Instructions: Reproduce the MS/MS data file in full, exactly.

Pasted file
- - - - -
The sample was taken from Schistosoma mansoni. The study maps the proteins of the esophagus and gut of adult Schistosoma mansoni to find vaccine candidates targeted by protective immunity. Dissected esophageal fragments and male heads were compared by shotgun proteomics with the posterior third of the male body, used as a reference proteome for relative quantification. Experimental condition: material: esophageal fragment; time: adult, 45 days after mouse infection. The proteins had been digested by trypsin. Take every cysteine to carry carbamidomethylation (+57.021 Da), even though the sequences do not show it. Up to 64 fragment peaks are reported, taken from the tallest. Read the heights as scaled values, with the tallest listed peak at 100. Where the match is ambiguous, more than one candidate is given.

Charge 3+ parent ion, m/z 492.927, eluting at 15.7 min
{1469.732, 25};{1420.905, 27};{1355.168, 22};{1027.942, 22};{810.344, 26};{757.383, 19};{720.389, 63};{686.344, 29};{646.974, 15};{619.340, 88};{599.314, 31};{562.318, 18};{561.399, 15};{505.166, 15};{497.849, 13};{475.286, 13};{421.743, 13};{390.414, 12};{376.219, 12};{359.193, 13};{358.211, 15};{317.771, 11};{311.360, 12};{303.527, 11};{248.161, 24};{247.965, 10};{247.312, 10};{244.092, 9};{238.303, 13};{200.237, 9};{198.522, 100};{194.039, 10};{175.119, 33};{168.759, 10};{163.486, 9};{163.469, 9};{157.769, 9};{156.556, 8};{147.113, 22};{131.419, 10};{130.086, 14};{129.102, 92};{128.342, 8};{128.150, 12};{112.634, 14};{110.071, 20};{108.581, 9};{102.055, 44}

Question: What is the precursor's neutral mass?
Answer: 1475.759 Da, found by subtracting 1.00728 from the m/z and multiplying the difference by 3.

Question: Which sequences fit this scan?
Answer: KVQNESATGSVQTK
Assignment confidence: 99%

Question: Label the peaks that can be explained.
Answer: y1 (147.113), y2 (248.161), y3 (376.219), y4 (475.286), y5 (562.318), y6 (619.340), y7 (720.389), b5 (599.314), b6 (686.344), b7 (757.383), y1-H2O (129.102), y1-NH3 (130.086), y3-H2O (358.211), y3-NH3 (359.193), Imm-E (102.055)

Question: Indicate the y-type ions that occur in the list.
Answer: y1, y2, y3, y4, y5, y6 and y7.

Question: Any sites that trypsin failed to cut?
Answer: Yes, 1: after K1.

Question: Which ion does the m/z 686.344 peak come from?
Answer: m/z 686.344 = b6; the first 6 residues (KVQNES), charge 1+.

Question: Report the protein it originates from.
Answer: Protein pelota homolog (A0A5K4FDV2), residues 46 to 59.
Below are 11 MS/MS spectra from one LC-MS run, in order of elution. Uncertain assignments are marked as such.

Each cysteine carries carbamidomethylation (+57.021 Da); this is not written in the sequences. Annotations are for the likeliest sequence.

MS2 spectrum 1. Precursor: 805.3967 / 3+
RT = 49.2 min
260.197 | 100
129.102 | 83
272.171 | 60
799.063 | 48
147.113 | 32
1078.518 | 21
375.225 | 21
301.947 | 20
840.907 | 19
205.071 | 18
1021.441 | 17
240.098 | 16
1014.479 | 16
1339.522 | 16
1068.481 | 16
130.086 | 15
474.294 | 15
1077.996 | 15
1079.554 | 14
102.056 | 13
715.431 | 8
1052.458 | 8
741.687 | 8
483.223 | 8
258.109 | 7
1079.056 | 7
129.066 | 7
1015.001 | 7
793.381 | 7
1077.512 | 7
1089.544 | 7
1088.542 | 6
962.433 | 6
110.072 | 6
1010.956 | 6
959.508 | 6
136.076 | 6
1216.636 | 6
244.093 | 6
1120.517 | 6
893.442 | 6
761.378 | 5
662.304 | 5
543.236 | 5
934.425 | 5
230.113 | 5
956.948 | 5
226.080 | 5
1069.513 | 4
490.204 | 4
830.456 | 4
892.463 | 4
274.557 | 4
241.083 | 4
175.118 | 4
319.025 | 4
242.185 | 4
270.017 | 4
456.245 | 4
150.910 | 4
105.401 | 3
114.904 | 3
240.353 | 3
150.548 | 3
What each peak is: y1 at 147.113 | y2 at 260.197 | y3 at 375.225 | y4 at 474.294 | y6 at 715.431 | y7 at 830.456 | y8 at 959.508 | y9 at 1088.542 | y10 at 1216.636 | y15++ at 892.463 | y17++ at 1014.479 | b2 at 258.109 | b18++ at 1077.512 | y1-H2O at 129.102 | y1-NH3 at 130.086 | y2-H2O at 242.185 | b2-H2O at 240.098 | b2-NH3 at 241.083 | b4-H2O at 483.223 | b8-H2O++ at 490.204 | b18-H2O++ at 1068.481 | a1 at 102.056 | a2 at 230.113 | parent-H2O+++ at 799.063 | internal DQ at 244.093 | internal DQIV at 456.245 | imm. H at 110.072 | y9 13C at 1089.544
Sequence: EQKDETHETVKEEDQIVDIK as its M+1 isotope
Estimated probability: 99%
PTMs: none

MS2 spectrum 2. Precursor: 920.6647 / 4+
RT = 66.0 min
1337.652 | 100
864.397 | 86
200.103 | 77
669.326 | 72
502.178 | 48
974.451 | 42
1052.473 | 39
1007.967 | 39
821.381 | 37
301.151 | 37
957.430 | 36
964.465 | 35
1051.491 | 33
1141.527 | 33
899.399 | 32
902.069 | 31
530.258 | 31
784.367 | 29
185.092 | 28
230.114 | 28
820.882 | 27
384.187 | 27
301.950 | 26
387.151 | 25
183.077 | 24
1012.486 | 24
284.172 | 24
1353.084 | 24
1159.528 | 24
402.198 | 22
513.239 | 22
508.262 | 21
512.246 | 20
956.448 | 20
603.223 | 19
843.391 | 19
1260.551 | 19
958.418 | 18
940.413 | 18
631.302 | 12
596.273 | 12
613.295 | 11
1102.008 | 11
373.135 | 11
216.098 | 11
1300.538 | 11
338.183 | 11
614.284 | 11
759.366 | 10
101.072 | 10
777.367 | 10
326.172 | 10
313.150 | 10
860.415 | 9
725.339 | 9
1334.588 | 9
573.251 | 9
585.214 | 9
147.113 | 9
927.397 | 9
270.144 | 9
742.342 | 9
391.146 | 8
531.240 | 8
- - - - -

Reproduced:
The sample was taken from Schistosoma mansoni. The study maps the proteins of the esophagus and gut of adult Schistosoma mansoni to find vaccine candidates targeted by protective immunity. Dissected esophageal fragments and male heads were compared by shotgun proteomics with the posterior third of the male body, used as a reference proteome for relative quantification. Experimental condition: material: esophageal fragment; time: adult, 45 days after mouse infection. The proteins had been digested by trypsin. Take every cysteine to carry carbamidomethylation (+57.021 Da), even though the sequences do not show it. Up to 64 fragment peaks are reported, taken from the tallest. Read the heights as scaled values, with the tallest listed peak at 100. Where the match is ambiguous, more than one candidate is given.

Charge 3+ parent ion, m/z 492.927, eluting at 15.7 min
{1469.732, 25};{1420.905, 27};{1355.168, 22};{1027.942, 22};{810.344, 26};{757.383, 19};{720.389, 63};{686.344, 29};{646.974, 15};{619.340, 88};{599.314, 31};{562.318, 18};{561.399, 15};{505.166, 15};{497.849, 13};{475.286, 13};{421.743, 13};{390.414, 12};{376.219, 12};{359.193, 13};{358.211, 15};{317.771, 11};{311.360, 12};{303.527, 11};{248.161, 24};{247.965, 10};{247.312, 10};{244.092, 9};{238.303, 13};{200.237, 9};{198.522, 100};{194.039, 10};{175.119, 33};{168.759, 10};{163.486, 9};{163.469, 9};{157.769, 9};{156.556, 8};{147.113, 22};{131.419, 10};{130.086, 14};{129.102, 92};{128.342, 8};{128.150, 12};{112.634, 14};{110.071, 20};{108.581, 9};{102.055, 44}

Question: What is the precursor's neutral mass?
Answer: 1475.759 Da, found by subtracting 1.00728 from the m/z and multiplying the difference by 3.

Question: Which sequences fit this scan?
Answer: KVQNESATGSVQTK
Assignment confidence: 99%

Question: Label the peaks that can be explained.
Answer: y1 (147.113), y2 (248.161), y3 (376.219), y4 (475.286), y5 (562.318), y6 (619.340), y7 (720.389), b5 (599.314), b6 (686.344), b7 (757.383), y1-H2O (129.102), y1-NH3 (130.086), y3-H2O (358.211), y3-NH3 (359.193), Imm-E (102.055)

Question: Indicate the y-type ions that occur in the list.
Answer: y1, y2, y3, y4, y5, y6 and y7.

Question: Any sites that trypsin failed to cut?
Answer: Yes, 1: after K1.

Question: Which ion does the m/z 686.344 peak come from?
Answer: m/z 686.344 = b6; the first 6 residues (KVQNES), charge 1+.

Question: Report the protein it originates from.
Answer: Protein pelota homolog (A0A5K4FDV2), residues 46 to 59.
Below are 11 MS/MS spectra from one LC-MS run, in order of elution. Uncertain assignments are marked as such.

Each cysteine carries carbamidomethylation (+57.021 Da); this is not written in the sequences. Annotations are for the likeliest sequence.

MS2 spectrum 1. Precursor: 805.3967 / 3+
RT = 49.2 min
260.197 | 100
129.102 | 83
272.171 | 60
799.063 | 48
147.113 | 32
1078.518 | 21
375.225 | 21
301.947 | 20
840.907 | 19
205.071 | 18
1021.441 | 17
240.098 | 16
1014.479 | 16
1339.522 | 16
1068.481 | 16
130.086 | 15
474.294 | 15
1077.996 | 15
1079.554 | 14
102.056 | 13
715.431 | 8
1052.458 | 8
741.687 | 8
483.223 | 8
258.109 | 7
1079.056 | 7
129.066 | 7
1015.001 | 7
793.381 | 7
1077.512 | 7
1089.544 | 7
1088.542 | 6
962.433 | 6
110.072 | 6
1010.956 | 6
959.508 | 6
136.076 | 6
1216.636 | 6
244.093 | 6
1120.517 | 6
893.442 | 6
761.378 | 5
662.304 | 5
543.236 | 5
934.425 | 5
230.113 | 5
956.948 | 5
226.080 | 5
1069.513 | 4
490.204 | 4
830.456 | 4
892.463 | 4
274.557 | 4
241.083 | 4
175.118 | 4
319.025 | 4
242.185 | 4
270.017 | 4
456.245 | 4
150.910 | 4
105.401 | 3
114.904 | 3
240.353 | 3
150.548 | 3
What each peak is: y1 at 147.113 | y2 at 260.197 | y3 at 375.225 | y4 at 474.294 | y6 at 715.431 | y7 at 830.456 | y8 at 959.508 | y9 at 1088.542 | y10 at 1216.636 | y15++ at 892.463 | y17++ at 1014.479 | b2 at 258.109 | b18++ at 1077.512 | y1-H2O at 129.102 | y1-NH3 at 130.086 | y2-H2O at 242.185 | b2-H2O at 240.098 | b2-NH3 at 241.083 | b4-H2O at 483.223 | b8-H2O++ at 490.204 | b18-H2O++ at 1068.481 | a1 at 102.056 | a2 at 230.113 | parent-H2O+++ at 799.063 | internal DQ at 244.093 | internal DQIV at 456.245 | imm. H at 110.072 | y9 13C at 1089.544
Sequence: EQKDETHETVKEEDQIVDIK as its M+1 isotope
Estimated probability: 99%
PTMs: none

MS2 spectrum 2. Precursor: 920.6647 / 4+
RT = 66.0 min
1337.652 | 100
864.397 | 86
200.103 | 77
669.326 | 72
502.178 | 48
974.451 | 42
1052.473 | 39
1007.967 | 39
821.381 | 37
301.151 | 37
957.430 | 36
964.465 | 35
1051.491 | 33
1141.527 | 33
899.399 | 32
902.069 | 31
530.258 | 31
784.367 | 29
185.092 | 28
230.114 | 28
820.882 | 27
384.187 | 27
301.950 | 26
387.151 | 25
183.077 | 24
1012.486 | 24
284.172 | 24
1353.084 | 24
1159.528 | 24
402.198 | 22
513.239 | 22
508.262 | 21
512.246 | 20
956.448 | 20
603.223 | 19
843.391 | 19
1260.551 | 19
958.418 | 18
940.413 | 18
631.302 | 12
596.273 | 12
613.295 | 11
1102.008 | 11
373.135 | 11
216.098 | 11
1300.538 | 11
338.183 | 11
614.284 | 11
759.366 | 10
101.072 | 10
777.367 | 10
326.172 | 10
313.150 | 10
860.415 | 9
725.339 | 9
1334.588 | 9
573.251 | 9
585.214 | 9
147.113 | 9
927.397 | 9
270.144 | 9
742.342 | 9
391.146 | 8
531.240 | 8